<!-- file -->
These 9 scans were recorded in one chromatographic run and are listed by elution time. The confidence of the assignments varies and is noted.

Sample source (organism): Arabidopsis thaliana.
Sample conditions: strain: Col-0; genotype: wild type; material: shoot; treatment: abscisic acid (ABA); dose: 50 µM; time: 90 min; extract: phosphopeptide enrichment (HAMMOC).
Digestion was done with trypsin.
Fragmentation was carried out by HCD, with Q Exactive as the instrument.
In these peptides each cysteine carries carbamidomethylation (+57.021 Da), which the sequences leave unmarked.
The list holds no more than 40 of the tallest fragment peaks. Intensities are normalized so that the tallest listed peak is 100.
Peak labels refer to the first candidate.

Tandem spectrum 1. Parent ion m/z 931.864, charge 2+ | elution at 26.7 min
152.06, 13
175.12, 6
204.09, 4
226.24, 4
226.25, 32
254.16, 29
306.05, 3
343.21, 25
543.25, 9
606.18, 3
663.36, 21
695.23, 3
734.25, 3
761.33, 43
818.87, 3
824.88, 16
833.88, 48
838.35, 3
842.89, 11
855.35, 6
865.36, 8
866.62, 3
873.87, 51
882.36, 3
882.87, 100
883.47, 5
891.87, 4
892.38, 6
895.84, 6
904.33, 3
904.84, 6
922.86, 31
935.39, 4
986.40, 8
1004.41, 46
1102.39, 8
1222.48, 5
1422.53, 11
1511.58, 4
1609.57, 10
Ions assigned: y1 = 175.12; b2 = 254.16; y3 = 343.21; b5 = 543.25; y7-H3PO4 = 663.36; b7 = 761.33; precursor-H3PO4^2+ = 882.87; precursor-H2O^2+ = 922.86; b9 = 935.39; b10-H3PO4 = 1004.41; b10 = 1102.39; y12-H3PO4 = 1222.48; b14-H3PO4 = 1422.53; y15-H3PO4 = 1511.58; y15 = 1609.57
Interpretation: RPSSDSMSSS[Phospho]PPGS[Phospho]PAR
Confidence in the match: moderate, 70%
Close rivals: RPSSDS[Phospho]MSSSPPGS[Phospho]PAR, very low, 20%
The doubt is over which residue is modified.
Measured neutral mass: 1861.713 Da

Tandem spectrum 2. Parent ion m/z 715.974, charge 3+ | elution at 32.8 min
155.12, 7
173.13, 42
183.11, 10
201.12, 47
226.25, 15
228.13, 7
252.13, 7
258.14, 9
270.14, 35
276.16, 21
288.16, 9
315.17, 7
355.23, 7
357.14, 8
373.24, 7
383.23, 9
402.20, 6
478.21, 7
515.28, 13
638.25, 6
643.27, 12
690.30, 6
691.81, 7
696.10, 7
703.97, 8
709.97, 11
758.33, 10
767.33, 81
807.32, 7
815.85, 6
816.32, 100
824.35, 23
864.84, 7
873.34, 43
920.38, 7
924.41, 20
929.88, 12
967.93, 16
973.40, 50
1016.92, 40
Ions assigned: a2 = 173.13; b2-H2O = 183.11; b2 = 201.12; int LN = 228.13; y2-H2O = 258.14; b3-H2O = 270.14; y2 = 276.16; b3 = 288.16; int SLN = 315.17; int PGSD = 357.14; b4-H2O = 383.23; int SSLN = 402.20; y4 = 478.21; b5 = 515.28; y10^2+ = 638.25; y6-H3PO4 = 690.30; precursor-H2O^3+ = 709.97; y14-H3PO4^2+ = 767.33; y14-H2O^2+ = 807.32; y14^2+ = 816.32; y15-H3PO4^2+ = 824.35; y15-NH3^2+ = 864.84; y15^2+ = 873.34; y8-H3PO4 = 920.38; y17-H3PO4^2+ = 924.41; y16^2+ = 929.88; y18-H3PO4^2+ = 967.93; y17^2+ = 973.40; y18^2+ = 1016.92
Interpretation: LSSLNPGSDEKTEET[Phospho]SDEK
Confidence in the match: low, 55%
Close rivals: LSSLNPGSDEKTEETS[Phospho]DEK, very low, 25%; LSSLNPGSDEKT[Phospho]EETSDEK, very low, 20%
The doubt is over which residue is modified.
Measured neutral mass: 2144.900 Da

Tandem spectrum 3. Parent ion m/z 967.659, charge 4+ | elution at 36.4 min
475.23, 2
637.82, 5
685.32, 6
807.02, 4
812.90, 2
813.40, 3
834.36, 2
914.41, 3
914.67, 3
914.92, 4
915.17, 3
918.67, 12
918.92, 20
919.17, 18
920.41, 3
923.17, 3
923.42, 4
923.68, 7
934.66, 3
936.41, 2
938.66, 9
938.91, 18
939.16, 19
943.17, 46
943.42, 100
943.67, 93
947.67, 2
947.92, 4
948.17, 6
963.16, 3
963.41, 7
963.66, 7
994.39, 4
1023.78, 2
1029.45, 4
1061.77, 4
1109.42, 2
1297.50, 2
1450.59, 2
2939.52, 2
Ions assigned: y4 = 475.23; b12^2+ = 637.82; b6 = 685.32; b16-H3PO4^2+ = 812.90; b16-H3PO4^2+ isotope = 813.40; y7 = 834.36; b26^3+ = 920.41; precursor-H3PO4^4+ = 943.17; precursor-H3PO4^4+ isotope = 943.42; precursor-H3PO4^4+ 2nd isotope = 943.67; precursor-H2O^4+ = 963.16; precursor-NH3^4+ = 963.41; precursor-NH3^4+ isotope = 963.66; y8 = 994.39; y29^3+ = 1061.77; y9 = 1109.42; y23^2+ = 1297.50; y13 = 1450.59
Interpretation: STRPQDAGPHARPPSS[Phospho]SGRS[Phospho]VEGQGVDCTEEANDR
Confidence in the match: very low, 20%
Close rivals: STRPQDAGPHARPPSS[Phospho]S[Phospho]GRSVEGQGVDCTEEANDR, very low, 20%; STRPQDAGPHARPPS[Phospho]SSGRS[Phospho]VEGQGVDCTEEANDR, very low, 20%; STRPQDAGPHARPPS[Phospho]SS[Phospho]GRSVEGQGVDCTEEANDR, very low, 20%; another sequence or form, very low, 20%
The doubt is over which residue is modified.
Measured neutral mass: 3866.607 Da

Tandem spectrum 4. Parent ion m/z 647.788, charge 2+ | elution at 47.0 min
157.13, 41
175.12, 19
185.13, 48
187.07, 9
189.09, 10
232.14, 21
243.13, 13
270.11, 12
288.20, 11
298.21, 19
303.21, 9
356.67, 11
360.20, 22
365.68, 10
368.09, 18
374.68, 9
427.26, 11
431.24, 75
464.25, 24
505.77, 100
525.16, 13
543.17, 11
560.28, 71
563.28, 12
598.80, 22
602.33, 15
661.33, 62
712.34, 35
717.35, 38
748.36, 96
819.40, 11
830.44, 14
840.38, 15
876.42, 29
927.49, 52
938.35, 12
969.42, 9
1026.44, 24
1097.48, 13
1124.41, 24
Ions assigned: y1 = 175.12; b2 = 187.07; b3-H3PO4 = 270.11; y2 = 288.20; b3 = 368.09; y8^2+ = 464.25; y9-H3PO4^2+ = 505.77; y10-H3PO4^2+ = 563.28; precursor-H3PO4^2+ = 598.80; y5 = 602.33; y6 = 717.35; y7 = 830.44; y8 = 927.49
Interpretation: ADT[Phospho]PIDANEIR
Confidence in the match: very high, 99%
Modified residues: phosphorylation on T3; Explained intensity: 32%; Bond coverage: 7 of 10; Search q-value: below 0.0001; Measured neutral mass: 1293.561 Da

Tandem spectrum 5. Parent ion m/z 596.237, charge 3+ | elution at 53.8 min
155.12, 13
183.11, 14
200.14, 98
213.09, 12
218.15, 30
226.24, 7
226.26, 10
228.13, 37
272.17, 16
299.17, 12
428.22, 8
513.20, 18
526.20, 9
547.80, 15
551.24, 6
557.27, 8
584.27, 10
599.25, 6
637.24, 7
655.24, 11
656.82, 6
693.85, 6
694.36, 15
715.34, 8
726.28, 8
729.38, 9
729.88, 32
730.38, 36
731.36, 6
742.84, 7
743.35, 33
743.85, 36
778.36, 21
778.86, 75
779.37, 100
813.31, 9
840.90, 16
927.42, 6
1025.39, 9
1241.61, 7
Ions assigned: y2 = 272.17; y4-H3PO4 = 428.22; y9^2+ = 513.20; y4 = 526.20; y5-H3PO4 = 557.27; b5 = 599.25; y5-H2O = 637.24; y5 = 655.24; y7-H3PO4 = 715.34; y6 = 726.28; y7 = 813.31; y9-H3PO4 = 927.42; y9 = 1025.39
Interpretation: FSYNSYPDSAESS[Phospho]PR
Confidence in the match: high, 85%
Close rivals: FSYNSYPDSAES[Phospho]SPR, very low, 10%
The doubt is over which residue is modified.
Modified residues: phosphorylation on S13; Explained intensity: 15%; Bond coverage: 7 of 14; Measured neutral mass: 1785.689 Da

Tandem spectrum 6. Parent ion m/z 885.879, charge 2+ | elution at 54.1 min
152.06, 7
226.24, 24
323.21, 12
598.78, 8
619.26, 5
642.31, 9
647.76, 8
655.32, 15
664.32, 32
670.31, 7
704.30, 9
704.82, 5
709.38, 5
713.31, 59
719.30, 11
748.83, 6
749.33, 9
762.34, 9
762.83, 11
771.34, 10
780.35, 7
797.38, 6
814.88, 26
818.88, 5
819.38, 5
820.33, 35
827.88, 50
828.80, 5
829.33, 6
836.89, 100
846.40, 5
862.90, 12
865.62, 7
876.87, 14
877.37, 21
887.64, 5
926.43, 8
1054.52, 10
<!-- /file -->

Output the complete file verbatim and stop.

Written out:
These 9 scans were recorded in one chromatographic run and are listed by elution time. The confidence of the assignments varies and is noted.

Sample source (organism): Arabidopsis thaliana.
Sample conditions: strain: Col-0; genotype: wild type; material: shoot; treatment: abscisic acid (ABA); dose: 50 µM; time: 90 min; extract: phosphopeptide enrichment (HAMMOC).
Digestion was done with trypsin.
Fragmentation was carried out by HCD, with Q Exactive as the instrument.
In these peptides each cysteine carries carbamidomethylation (+57.021 Da), which the sequences leave unmarked.
The list holds no more than 40 of the tallest fragment peaks. Intensities are normalized so that the tallest listed peak is 100.
Peak labels refer to the first candidate.

Tandem spectrum 1. Parent ion m/z 931.864, charge 2+ | elution at 26.7 min
152.06, 13
175.12, 6
204.09, 4
226.24, 4
226.25, 32
254.16, 29
306.05, 3
343.21, 25
543.25, 9
606.18, 3
663.36, 21
695.23, 3
734.25, 3
761.33, 43
818.87, 3
824.88, 16
833.88, 48
838.35, 3
842.89, 11
855.35, 6
865.36, 8
866.62, 3
873.87, 51
882.36, 3
882.87, 100
883.47, 5
891.87, 4
892.38, 6
895.84, 6
904.33, 3
904.84, 6
922.86, 31
935.39, 4
986.40, 8
1004.41, 46
1102.39, 8
1222.48, 5
1422.53, 11
1511.58, 4
1609.57, 10
Ions assigned: y1 = 175.12; b2 = 254.16; y3 = 343.21; b5 = 543.25; y7-H3PO4 = 663.36; b7 = 761.33; precursor-H3PO4^2+ = 882.87; precursor-H2O^2+ = 922.86; b9 = 935.39; b10-H3PO4 = 1004.41; b10 = 1102.39; y12-H3PO4 = 1222.48; b14-H3PO4 = 1422.53; y15-H3PO4 = 1511.58; y15 = 1609.57
Interpretation: RPSSDSMSSS[Phospho]PPGS[Phospho]PAR
Confidence in the match: moderate, 70%
Close rivals: RPSSDS[Phospho]MSSSPPGS[Phospho]PAR, very low, 20%
The doubt is over which residue is modified.
Measured neutral mass: 1861.713 Da

Tandem spectrum 2. Parent ion m/z 715.974, charge 3+ | elution at 32.8 min
155.12, 7
173.13, 42
183.11, 10
201.12, 47
226.25, 15
228.13, 7
252.13, 7
258.14, 9
270.14, 35
276.16, 21
288.16, 9
315.17, 7
355.23, 7
357.14, 8
373.24, 7
383.23, 9
402.20, 6
478.21, 7
515.28, 13
638.25, 6
643.27, 12
690.30, 6
691.81, 7
696.10, 7
703.97, 8
709.97, 11
758.33, 10
767.33, 81
807.32, 7
815.85, 6
816.32, 100
824.35, 23
864.84, 7
873.34, 43
920.38, 7
924.41, 20
929.88, 12
967.93, 16
973.40, 50
1016.92, 40
Ions assigned: a2 = 173.13; b2-H2O = 183.11; b2 = 201.12; int LN = 228.13; y2-H2O = 258.14; b3-H2O = 270.14; y2 = 276.16; b3 = 288.16; int SLN = 315.17; int PGSD = 357.14; b4-H2O = 383.23; int SSLN = 402.20; y4 = 478.21; b5 = 515.28; y10^2+ = 638.25; y6-H3PO4 = 690.30; precursor-H2O^3+ = 709.97; y14-H3PO4^2+ = 767.33; y14-H2O^2+ = 807.32; y14^2+ = 816.32; y15-H3PO4^2+ = 824.35; y15-NH3^2+ = 864.84; y15^2+ = 873.34; y8-H3PO4 = 920.38; y17-H3PO4^2+ = 924.41; y16^2+ = 929.88; y18-H3PO4^2+ = 967.93; y17^2+ = 973.40; y18^2+ = 1016.92
Interpretation: LSSLNPGSDEKTEET[Phospho]SDEK
Confidence in the match: low, 55%
Close rivals: LSSLNPGSDEKTEETS[Phospho]DEK, very low, 25%; LSSLNPGSDEKT[Phospho]EETSDEK, very low, 20%
The doubt is over which residue is modified.
Measured neutral mass: 2144.900 Da

Tandem spectrum 3. Parent ion m/z 967.659, charge 4+ | elution at 36.4 min
475.23, 2
637.82, 5
685.32, 6
807.02, 4
812.90, 2
813.40, 3
834.36, 2
914.41, 3
914.67, 3
914.92, 4
915.17, 3
918.67, 12
918.92, 20
919.17, 18
920.41, 3
923.17, 3
923.42, 4
923.68, 7
934.66, 3
936.41, 2
938.66, 9
938.91, 18
939.16, 19
943.17, 46
943.42, 100
943.67, 93
947.67, 2
947.92, 4
948.17, 6
963.16, 3
963.41, 7
963.66, 7
994.39, 4
1023.78, 2
1029.45, 4
1061.77, 4
1109.42, 2
1297.50, 2
1450.59, 2
2939.52, 2
Ions assigned: y4 = 475.23; b12^2+ = 637.82; b6 = 685.32; b16-H3PO4^2+ = 812.90; b16-H3PO4^2+ isotope = 813.40; y7 = 834.36; b26^3+ = 920.41; precursor-H3PO4^4+ = 943.17; precursor-H3PO4^4+ isotope = 943.42; precursor-H3PO4^4+ 2nd isotope = 943.67; precursor-H2O^4+ = 963.16; precursor-NH3^4+ = 963.41; precursor-NH3^4+ isotope = 963.66; y8 = 994.39; y29^3+ = 1061.77; y9 = 1109.42; y23^2+ = 1297.50; y13 = 1450.59
Interpretation: STRPQDAGPHARPPSS[Phospho]SGRS[Phospho]VEGQGVDCTEEANDR
Confidence in the match: very low, 20%
Close rivals: STRPQDAGPHARPPSS[Phospho]S[Phospho]GRSVEGQGVDCTEEANDR, very low, 20%; STRPQDAGPHARPPS[Phospho]SSGRS[Phospho]VEGQGVDCTEEANDR, very low, 20%; STRPQDAGPHARPPS[Phospho]SS[Phospho]GRSVEGQGVDCTEEANDR, very low, 20%; another sequence or form, very low, 20%
The doubt is over which residue is modified.
Measured neutral mass: 3866.607 Da

Tandem spectrum 4. Parent ion m/z 647.788, charge 2+ | elution at 47.0 min
157.13, 41
175.12, 19
185.13, 48
187.07, 9
189.09, 10
232.14, 21
243.13, 13
270.11, 12
288.20, 11
298.21, 19
303.21, 9
356.67, 11
360.20, 22
365.68, 10
368.09, 18
374.68, 9
427.26, 11
431.24, 75
464.25, 24
505.77, 100
525.16, 13
543.17, 11
560.28, 71
563.28, 12
598.80, 22
602.33, 15
661.33, 62
712.34, 35
717.35, 38
748.36, 96
819.40, 11
830.44, 14
840.38, 15
876.42, 29
927.49, 52
938.35, 12
969.42, 9
1026.44, 24
1097.48, 13
1124.41, 24
Ions assigned: y1 = 175.12; b2 = 187.07; b3-H3PO4 = 270.11; y2 = 288.20; b3 = 368.09; y8^2+ = 464.25; y9-H3PO4^2+ = 505.77; y10-H3PO4^2+ = 563.28; precursor-H3PO4^2+ = 598.80; y5 = 602.33; y6 = 717.35; y7 = 830.44; y8 = 927.49
Interpretation: ADT[Phospho]PIDANEIR
Confidence in the match: very high, 99%
Modified residues: phosphorylation on T3; Explained intensity: 32%; Bond coverage: 7 of 10; Search q-value: below 0.0001; Measured neutral mass: 1293.561 Da

Tandem spectrum 5. Parent ion m/z 596.237, charge 3+ | elution at 53.8 min
155.12, 13
183.11, 14
200.14, 98
213.09, 12
218.15, 30
226.24, 7
226.26, 10
228.13, 37
272.17, 16
299.17, 12
428.22, 8
513.20, 18
526.20, 9
547.80, 15
551.24, 6
557.27, 8
584.27, 10
599.25, 6
637.24, 7
655.24, 11
656.82, 6
693.85, 6
694.36, 15
715.34, 8
726.28, 8
729.38, 9
729.88, 32
730.38, 36
731.36, 6
742.84, 7
743.35, 33
743.85, 36
778.36, 21
778.86, 75
779.37, 100
813.31, 9
840.90, 16
927.42, 6
1025.39, 9
1241.61, 7
Ions assigned: y2 = 272.17; y4-H3PO4 = 428.22; y9^2+ = 513.20; y4 = 526.20; y5-H3PO4 = 557.27; b5 = 599.25; y5-H2O = 637.24; y5 = 655.24; y7-H3PO4 = 715.34; y6 = 726.28; y7 = 813.31; y9-H3PO4 = 927.42; y9 = 1025.39
Interpretation: FSYNSYPDSAESS[Phospho]PR
Confidence in the match: high, 85%
Close rivals: FSYNSYPDSAES[Phospho]SPR, very low, 10%
The doubt is over which residue is modified.
Modified residues: phosphorylation on S13; Explained intensity: 15%; Bond coverage: 7 of 14; Measured neutral mass: 1785.689 Da

Tandem spectrum 6. Parent ion m/z 885.879, charge 2+ | elution at 54.1 min
152.06, 7
226.24, 24
323.21, 12
598.78, 8
619.26, 5
642.31, 9
647.76, 8
655.32, 15
664.32, 32
670.31, 7
704.30, 9
704.82, 5
709.38, 5
713.31, 59
719.30, 11
748.83, 6
749.33, 9
762.34, 9
762.83, 11
771.34, 10
780.35, 7
797.38, 6
814.88, 26
818.88, 5
819.38, 5
820.33, 35
827.88, 50
828.80, 5
829.33, 6
836.89, 100
846.40, 5
862.90, 12
865.62, 7
876.87, 14
877.37, 21
887.64, 5
926.43, 8
1054.52, 10